Khatkar Kalan, a place in the part of Indian Punjab is in the news now a days, for it’s relationship with the legendary Bhagat Singh. The newly elected Punjab Chief Minister Bhagwant Mann, took oath in this village associated with the martyr. So, I thought let me do research on it. I was confused as far as I know, Bhagat Singh was born and died in Lahore, which unfortunately is in Pakistan. However, then I discovered that the Punjab village had a connection with India's freedom struggle, and will always be associated with Bhagat Singh as his ancestral place.
Bhagat Singh was not born here and never lived in the village also. Bhagat Singh was born on September 28, 1907 in Banga village in Lyallpur district in Lahore. He had visited Khatkar Kalan with his grandfather Arjan Singh but never lived there, said the villagers with pride in their voice. Imagine how proud the people of Lyallpur would be! "Arjan Singh used to bring his grandsons Bhagat Singh and Jagat Singh (who died early in 1917 due to a influenza), to Khatkar Kalan and the house every summer. Everyone in my family knew about this," said his Ludhiana-based nephew Jagmohan Singh. "I interviewed people of Bhagat Singh's age in Khatkar Kalan who also verified the same. So yes, this is a confirmed fact that Bhagat Singh did visit the village multiple times", he confirmed.
A famous historian Chaman Lal, who was the author of several books on the legendary Bhagat Singh, stated that the freedom fighter may have visited the village but never lived there. It is well known that Bhagat Singh was only 23 when he was hanged on March 23, 1931 along with Sukhdev Thapar and Shiv Ram Hari Rajguru for the murder of a British police official John Saunders. The case came to be known as the Lahore Conspiracy Case. He studied till Grade 5 in his village school, and then was enrolled at the Dayanand Anglo Vedic (DAV) High School in Lahore. He studied in the National College in Lahore which was founded by the legendary Lala Lajpat Rai, who was considered as his Guru.
Tracing the family's connection with Khatkar Kalan, it was believed that the family migrated from the village to Lyallpur around the early 1900s after the British allotted land to families in the two newly created districts called Montgomery and Lyallpur.
Many decades later, during the Partition in 1947, the family returned to their Khatkar Kalan house. Bhagat Singh's father Kishan Singh died in 1951, while his mother Vidyavati, who lived in the ancestral home till her death in 1975. The house in Khatkar Kalan stands as a protected monument, was built by Bhagat Singh's great-grandfather Sardar Fateh Singh in 1858. It was later declared a monument under the 'Punjab Ancient and Historical Monuments and Archaeological Sites and Remains Act' (1964) in 1982.
The family shifted to Lyallpur after they were allotted land, explained Lal, who is also a, honorary adviser to the Bhagat Singh Archive and Resource Centre in New Delhi. "The Britishers dug canals and the land of these two districts — Lyallpur and Montgomery were very fertile. Bhagat Singh's family like many families in the whole of Punjab shifted after they were allotted the land. They got the land at 'Chak No 105' in Lyallpur".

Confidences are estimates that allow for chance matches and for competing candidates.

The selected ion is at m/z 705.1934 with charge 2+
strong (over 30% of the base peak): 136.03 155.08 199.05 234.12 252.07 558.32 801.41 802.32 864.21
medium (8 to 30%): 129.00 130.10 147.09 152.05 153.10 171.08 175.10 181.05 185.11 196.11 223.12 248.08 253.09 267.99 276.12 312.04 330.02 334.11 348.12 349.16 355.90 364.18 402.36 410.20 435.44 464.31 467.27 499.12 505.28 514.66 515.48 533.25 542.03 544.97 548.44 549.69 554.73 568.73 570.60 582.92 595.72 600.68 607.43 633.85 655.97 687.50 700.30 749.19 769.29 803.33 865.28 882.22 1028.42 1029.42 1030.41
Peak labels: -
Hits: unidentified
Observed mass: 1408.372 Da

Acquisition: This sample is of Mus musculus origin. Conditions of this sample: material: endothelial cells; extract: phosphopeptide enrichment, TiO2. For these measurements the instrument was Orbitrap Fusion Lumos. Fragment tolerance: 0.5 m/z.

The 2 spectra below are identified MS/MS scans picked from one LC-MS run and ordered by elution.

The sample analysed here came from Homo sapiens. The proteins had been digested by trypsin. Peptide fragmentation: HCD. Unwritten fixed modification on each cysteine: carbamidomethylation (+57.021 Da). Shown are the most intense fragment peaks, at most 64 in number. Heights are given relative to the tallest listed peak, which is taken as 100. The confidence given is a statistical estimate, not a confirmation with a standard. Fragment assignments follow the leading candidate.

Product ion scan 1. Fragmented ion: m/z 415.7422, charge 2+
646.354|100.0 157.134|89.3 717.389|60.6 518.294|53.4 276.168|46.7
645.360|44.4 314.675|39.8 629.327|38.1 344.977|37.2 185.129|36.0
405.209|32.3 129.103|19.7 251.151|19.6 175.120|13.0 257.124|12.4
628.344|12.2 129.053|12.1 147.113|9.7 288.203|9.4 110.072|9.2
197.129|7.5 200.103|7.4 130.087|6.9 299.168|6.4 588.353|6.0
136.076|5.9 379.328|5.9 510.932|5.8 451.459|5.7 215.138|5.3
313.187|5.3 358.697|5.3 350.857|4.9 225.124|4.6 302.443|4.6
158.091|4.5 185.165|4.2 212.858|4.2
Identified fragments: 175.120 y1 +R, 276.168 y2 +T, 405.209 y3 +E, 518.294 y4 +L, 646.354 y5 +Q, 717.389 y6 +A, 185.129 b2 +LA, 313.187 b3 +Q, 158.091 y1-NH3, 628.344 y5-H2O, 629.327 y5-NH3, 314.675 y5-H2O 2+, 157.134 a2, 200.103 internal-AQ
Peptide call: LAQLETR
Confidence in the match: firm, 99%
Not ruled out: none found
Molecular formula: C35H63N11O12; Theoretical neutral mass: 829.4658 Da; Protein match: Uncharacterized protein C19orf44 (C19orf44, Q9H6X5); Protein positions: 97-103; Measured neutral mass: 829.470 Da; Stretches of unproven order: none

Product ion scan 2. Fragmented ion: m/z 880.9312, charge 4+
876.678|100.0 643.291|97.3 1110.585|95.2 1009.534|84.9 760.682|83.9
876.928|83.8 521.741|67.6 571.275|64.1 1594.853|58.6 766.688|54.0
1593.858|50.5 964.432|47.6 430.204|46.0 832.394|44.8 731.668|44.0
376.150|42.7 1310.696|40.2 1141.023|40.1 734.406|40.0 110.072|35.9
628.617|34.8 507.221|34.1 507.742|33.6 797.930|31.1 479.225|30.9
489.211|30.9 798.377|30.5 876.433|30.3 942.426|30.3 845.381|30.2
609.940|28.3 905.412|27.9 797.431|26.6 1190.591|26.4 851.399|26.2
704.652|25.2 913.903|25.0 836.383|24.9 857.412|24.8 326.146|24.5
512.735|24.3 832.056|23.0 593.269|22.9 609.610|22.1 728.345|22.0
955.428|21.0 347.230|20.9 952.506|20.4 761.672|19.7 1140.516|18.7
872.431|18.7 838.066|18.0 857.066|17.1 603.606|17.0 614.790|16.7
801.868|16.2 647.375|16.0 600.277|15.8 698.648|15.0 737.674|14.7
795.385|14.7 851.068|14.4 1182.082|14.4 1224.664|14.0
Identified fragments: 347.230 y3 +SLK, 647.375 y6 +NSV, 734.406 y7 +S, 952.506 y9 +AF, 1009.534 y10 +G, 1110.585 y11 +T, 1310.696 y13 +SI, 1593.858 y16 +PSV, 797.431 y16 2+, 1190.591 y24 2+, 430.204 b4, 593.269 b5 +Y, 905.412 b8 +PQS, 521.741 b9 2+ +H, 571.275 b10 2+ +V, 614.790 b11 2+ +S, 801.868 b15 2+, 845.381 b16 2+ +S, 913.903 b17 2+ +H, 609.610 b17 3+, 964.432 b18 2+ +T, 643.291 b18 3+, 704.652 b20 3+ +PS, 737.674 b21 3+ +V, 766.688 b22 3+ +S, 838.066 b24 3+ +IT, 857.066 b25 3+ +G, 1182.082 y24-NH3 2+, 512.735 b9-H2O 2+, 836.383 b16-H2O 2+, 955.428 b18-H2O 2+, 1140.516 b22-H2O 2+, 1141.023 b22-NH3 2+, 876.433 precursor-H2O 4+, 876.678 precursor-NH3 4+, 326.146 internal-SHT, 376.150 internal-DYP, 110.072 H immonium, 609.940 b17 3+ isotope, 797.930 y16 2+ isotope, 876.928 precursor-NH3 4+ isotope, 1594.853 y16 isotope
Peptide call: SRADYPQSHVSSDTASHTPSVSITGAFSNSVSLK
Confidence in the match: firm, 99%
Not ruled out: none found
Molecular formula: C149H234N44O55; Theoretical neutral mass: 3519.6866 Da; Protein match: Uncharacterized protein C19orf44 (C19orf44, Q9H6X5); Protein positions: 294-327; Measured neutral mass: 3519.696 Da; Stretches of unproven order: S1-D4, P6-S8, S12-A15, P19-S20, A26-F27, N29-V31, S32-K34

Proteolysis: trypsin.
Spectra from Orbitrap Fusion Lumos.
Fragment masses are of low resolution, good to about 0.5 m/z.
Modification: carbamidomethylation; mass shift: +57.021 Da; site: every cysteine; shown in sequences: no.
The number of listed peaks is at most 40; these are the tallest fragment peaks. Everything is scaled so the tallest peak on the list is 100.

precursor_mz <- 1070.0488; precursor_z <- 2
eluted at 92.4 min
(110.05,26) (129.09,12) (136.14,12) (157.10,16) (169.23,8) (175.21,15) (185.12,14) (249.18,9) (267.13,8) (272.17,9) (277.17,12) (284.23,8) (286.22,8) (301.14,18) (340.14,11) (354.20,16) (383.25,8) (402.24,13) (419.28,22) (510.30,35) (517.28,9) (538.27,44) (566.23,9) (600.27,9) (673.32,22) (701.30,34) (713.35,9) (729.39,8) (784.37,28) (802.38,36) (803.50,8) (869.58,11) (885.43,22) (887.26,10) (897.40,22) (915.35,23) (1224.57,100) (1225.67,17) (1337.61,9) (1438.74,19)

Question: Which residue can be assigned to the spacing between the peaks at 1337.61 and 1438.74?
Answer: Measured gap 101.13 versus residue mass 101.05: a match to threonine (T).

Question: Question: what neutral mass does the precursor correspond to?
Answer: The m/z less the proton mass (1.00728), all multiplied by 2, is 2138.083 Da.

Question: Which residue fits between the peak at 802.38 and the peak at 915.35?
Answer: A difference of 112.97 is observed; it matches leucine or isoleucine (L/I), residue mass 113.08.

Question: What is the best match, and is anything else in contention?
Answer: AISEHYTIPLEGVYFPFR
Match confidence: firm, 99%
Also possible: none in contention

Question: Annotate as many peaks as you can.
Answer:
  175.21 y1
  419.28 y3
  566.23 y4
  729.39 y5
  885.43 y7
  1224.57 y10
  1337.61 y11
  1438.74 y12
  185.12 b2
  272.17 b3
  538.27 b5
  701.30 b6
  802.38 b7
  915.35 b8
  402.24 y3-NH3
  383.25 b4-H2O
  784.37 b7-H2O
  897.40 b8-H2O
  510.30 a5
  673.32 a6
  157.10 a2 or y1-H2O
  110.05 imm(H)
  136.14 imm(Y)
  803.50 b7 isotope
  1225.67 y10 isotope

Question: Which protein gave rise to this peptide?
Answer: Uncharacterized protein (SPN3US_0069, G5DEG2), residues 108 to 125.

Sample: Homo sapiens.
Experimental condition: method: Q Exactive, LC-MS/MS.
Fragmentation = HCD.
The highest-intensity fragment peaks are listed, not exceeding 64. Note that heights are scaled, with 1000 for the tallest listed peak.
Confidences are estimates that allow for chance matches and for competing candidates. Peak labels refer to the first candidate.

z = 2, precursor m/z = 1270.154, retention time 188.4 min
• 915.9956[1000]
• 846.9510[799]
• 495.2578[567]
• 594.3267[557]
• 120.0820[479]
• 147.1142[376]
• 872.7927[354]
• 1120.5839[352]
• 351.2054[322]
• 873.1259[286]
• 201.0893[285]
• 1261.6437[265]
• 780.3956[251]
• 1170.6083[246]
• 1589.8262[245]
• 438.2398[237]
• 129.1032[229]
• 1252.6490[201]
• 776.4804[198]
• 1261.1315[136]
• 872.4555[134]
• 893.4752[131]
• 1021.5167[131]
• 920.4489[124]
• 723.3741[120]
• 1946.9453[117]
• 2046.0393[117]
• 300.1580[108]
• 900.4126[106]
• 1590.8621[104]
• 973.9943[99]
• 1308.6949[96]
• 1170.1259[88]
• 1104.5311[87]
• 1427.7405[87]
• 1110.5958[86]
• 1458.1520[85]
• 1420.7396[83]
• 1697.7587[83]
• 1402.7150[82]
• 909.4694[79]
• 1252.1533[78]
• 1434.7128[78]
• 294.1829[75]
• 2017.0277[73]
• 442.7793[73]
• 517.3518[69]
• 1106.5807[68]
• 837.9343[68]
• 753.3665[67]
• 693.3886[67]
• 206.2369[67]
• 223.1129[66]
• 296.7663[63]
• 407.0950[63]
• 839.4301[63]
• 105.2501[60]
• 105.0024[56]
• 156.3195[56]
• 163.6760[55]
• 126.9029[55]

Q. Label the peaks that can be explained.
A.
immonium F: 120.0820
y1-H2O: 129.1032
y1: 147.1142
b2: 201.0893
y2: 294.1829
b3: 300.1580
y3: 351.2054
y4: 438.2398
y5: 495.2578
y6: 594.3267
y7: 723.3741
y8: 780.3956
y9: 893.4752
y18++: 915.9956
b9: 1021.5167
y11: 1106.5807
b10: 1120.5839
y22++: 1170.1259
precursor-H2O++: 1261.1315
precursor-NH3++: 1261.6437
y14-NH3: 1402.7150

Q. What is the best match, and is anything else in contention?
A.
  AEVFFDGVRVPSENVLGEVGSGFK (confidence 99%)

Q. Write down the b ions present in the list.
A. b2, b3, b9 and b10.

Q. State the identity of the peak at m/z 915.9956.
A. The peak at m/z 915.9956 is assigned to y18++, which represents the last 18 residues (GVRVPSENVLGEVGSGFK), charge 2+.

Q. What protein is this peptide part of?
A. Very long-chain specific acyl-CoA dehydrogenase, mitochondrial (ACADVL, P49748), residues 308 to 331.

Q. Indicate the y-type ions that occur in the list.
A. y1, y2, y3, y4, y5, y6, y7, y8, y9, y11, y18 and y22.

There, is also a story behind how Khatkar Khalan got its name many centuries ago.
The beginning of the story was when an ancestor of Bhagat Singh, who traveled from his home in Narli, Amritsar, to Haridwar to immerse the ashes of a member of his family.
The incident occurred even before Sikhism was founded by Guru Nanak in the 15th century. We do not know his name, was crossing 'Garh Kalan' (fort village) and spent a night at the house of a local feudal lord. Impressed with the boy, the feudal lord arranged the marriage of his only daughter with him and gave the village as a dowry. When the marriage was arranged, there was only one condition, the boy had to stay with them and he agreed. So, Garh Kalan, came to be called Khat Kalan. Later, the people started calling the village 'Khatkar Kalan. The story was mentioned in Bhagat Singh's uncle Ajit Singh’s autobiography called ‘Buried Alive’.
Many centuries later, Bhagat Singh's great grandfather Fateh Singh, who dared to defy the British East India Company. In the 1840s, he had fought the British under the great Maharaja Ranjit Singh's army in the Anglo-Sikh war. Unfortunately, much of their land and property was seized by the British East India Company. However, during the First War of Independence in 1857, the then Governor of Punjab John Lawrence called upon Fateh Singh for help against the rebels in return of confiscated property and other rewards, but he refused. Fateh Singh believed it was the test of his life and he believed in the teachings of Guru Gobind Singh who said “wherever people fight for their rights, it is your duty to stand with them. So, he chose his principle, and not property," said Jagmohan Singh, who retired as head of the computer science department in Punjab Agricultural University (PAU).
It sure is an interesting story and I was impressed by the bravery of Bhagat Singh’s ancestors. No wonder Bhagat Singh became who he was.